Society

The Hardest Languages to Learn in the World

This list of the most difficult languages for English speakers to learn comes from data gathered by the US State Department.

Language is the system of communication used by a particular community or a country. Learning a new language is not an easy task. For English speakers, some languages may appear harder than others to speak and comprehend.

The Hardest Languages to Learn

Chinese

Chinese is a group of languages spoken by the people of China. The most common of them is Mandarin which is the most spoken language in the world. English speakers find the language very difficult to learn, primarily because it is a tonal language. Each and every sound in Mandarin has four distinct pronunciations. To make matters worse, the language is rich in homophones (words that sound the same but have different meanings). In addition, the long and rich Chinese history has enriched the language with idioms and aphorisms. Most English speakers have cited the language as the hardest language to learn in the world.

Arabic

The Arabic language is a Central Semitic language. It was first spoken in the Iron Age and has developed to be the lingua franca of the Arab world. It is spoken by approximately 422 million people around the globe. In Arabic, most letters are written in four different forms depending on where they are placed in a word. The fact that vowels are not included in writing complicates the language even further. To add on that, the language has many different dialects depending on the geographical area it is being spoken in.

Japanese

Japanese is an East Asian language with over 125 million speakers. It is the national language of Japan. The language is made difficult to learn by the fact that thousands of characters have to be learned before one can write in Japanese. In addition, the language has three different writing systems: hiragana, katakana, and kanji. To further complicate things, each of these systems has a different alphabet.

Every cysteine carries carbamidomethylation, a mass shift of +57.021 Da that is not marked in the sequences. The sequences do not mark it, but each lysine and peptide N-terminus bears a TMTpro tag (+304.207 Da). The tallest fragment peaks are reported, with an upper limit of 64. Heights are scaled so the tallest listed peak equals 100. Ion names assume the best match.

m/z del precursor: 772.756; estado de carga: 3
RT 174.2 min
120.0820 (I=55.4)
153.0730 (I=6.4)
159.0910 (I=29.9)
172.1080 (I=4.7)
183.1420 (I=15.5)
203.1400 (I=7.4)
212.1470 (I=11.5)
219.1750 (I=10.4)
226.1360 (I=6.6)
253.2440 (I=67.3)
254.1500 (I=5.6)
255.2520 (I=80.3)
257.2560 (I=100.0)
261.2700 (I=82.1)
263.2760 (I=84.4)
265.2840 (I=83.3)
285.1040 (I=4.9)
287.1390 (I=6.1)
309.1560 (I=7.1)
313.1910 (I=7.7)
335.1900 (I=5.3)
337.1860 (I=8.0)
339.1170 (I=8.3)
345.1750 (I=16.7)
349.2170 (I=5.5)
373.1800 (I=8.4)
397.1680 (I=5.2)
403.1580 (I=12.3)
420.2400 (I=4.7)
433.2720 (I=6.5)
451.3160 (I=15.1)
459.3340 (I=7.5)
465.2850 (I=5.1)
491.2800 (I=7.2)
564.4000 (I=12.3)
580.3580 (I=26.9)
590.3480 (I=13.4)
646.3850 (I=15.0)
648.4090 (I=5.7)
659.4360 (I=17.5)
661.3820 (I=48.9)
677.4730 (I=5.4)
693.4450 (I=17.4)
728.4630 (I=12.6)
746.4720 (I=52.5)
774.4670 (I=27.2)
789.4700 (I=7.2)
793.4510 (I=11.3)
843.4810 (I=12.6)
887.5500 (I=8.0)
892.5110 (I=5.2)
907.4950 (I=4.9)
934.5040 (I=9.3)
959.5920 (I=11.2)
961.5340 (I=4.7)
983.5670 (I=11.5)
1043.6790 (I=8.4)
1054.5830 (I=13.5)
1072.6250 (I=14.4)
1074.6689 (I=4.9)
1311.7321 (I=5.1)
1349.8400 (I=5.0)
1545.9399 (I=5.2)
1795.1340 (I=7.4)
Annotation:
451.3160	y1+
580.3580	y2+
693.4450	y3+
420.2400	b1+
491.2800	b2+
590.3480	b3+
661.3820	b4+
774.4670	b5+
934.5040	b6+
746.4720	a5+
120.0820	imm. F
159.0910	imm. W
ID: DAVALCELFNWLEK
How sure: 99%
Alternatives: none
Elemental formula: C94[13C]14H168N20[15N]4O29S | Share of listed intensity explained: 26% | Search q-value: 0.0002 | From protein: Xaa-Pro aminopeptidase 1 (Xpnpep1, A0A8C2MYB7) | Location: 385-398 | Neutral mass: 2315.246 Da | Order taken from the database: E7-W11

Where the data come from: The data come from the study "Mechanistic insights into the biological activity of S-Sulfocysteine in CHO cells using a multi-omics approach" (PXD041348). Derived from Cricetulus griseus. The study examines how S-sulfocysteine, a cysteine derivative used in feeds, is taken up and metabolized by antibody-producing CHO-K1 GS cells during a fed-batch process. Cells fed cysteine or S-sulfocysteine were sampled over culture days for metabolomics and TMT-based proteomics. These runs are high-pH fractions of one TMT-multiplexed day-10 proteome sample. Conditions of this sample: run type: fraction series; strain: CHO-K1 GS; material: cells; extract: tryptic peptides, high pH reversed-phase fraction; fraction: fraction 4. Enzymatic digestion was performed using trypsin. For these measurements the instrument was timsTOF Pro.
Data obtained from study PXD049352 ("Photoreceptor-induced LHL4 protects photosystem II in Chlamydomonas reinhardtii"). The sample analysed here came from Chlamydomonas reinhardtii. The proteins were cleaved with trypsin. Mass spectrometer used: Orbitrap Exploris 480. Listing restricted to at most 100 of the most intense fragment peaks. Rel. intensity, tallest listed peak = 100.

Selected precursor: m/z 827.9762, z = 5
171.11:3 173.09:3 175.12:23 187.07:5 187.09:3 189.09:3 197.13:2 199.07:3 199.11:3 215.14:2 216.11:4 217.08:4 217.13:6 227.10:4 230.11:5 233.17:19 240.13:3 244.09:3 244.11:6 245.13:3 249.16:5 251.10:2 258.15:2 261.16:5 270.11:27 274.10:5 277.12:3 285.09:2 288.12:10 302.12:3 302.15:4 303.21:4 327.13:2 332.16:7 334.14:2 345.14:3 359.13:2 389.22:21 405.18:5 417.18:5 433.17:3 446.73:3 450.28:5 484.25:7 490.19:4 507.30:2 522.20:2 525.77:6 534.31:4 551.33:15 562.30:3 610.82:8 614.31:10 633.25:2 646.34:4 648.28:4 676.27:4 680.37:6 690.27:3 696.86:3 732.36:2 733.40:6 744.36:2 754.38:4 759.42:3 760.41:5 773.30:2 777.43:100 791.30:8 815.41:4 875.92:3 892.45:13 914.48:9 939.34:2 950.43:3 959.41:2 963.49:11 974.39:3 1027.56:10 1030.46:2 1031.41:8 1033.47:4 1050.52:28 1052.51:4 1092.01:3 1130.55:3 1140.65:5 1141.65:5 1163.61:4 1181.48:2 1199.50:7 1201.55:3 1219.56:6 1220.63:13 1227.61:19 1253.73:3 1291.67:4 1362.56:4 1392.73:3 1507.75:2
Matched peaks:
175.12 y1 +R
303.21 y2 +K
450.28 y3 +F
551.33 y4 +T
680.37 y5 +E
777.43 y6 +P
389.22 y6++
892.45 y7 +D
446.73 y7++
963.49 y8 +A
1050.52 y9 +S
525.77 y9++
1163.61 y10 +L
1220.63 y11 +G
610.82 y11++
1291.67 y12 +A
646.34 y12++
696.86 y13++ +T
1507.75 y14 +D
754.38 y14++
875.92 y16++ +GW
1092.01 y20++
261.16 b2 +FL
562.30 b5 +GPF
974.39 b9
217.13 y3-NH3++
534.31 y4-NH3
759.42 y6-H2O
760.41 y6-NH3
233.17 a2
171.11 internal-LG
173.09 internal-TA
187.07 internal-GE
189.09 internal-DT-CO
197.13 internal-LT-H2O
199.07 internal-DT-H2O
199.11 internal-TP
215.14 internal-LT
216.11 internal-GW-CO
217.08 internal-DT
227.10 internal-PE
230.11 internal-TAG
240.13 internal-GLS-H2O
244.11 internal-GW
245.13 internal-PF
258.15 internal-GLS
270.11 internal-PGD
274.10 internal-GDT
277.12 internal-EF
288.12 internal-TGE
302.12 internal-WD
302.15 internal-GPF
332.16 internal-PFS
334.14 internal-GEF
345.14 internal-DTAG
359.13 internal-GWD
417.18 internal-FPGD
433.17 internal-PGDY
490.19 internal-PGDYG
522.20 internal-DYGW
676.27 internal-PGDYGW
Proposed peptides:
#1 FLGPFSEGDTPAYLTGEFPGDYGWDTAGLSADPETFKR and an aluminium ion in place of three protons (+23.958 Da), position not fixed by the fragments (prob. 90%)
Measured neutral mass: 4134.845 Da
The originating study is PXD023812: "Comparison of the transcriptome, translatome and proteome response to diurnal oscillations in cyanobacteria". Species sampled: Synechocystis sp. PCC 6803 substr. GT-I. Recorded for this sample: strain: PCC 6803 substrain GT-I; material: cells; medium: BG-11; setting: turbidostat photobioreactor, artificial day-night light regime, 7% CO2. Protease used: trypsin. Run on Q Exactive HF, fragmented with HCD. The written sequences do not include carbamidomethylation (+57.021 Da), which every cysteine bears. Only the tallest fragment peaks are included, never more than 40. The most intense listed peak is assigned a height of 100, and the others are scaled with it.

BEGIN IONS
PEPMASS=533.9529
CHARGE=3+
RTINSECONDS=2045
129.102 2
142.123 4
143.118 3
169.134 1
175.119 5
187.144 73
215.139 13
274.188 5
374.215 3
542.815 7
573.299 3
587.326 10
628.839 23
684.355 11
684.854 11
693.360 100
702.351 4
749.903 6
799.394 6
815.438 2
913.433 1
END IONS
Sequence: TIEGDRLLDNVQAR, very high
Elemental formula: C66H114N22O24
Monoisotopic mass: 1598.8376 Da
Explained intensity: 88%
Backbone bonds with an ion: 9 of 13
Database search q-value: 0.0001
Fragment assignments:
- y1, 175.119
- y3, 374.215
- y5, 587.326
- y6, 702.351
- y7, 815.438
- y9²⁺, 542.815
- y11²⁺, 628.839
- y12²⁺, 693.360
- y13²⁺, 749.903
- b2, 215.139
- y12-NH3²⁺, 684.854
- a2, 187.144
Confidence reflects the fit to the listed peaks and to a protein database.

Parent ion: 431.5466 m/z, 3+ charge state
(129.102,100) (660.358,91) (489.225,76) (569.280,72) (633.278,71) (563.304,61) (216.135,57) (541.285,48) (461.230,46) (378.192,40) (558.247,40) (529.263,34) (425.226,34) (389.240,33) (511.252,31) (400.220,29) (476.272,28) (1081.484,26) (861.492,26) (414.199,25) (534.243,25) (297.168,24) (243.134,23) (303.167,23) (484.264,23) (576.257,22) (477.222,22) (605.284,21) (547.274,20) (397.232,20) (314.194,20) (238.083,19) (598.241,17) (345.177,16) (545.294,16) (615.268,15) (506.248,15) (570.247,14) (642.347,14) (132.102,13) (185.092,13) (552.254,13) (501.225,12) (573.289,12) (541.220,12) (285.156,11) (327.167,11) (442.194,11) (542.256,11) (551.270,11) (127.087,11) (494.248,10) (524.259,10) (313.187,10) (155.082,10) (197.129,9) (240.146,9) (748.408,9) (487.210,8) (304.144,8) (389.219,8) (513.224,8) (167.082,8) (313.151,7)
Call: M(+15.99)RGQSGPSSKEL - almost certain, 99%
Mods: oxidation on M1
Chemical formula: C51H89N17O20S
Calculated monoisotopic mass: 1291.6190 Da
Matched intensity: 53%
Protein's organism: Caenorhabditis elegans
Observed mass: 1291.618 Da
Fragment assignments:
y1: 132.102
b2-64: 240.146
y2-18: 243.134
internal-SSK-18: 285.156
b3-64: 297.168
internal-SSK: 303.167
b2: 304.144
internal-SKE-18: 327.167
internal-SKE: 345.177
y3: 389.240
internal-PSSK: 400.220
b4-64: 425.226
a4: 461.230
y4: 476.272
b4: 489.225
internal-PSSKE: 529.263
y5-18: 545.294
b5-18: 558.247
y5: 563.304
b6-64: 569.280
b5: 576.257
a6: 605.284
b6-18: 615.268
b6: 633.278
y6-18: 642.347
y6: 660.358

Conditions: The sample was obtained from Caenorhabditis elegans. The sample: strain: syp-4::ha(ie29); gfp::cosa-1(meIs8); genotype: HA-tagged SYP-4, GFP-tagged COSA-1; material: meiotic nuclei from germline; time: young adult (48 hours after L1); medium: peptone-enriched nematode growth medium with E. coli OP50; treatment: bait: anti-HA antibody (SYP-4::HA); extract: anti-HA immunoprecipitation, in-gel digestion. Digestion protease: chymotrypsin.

Korean

The Korean language is spoken by approximately 80 million people around the globe making it the largest language isolate in the world (an isolate language is a language with no close relatives). It is the national language of both North and South Korea, as well the official language of two Chinese autonomous prefectures. The language structure of the Korean language is very different from many other languages, including English. For example, when describing an action in the Korean language, the subject goes first, followed by the object and then the sentence ends with the action. A practical example is a sentence like “I read books” when spoken in Korean changes to “I books read.” This change in sentence structure makes it very difficult and sometimes confusing to English speakers.

Hindi

Hindi is a language spoken by approximately 260 million people across the world. It is the official language of the government of India. It is also the official language of Fiji. Hindi language has ten vowels and 40 consonants and is characterized by bars on top of symbols. It is highly phonetic, unlike English. The major difference between English and Hindi is in the sentence structure. A simple sentence order in English is subject-verb-object, while in Hindi is subject-object-verb.

Why Asian Languages Are Difficult To Learn?

English speakers have difficulty in learning various languages with Asian languages proving to be the hardest to learn. The difficulty is brought about by the difference in the writing characters and difference in sentence structure. Asian languages have inverted syntax from English meaning that you first have to first learn the syntax before learning the language.

The Hardest Languages to Learn

RankLanguageNumber of Speakers Worldwide (Millions)
1Chinese1200
2Arabic221
3Japanese122
4Korean66
5Hindi182
6Russian144
7Vietnamese69
8Turkish51
9Polish40
10Thai21
11Serbian16
12Hebrew5
13Finnish5
14Albanian5
15Amharic36
16Armenian12
17Turkish88
18Tamil70
19Tagalog70
20Croatian6
21Kazakh15
22Macedonian3
23Lao25
24Latvian2
25Lithuanian3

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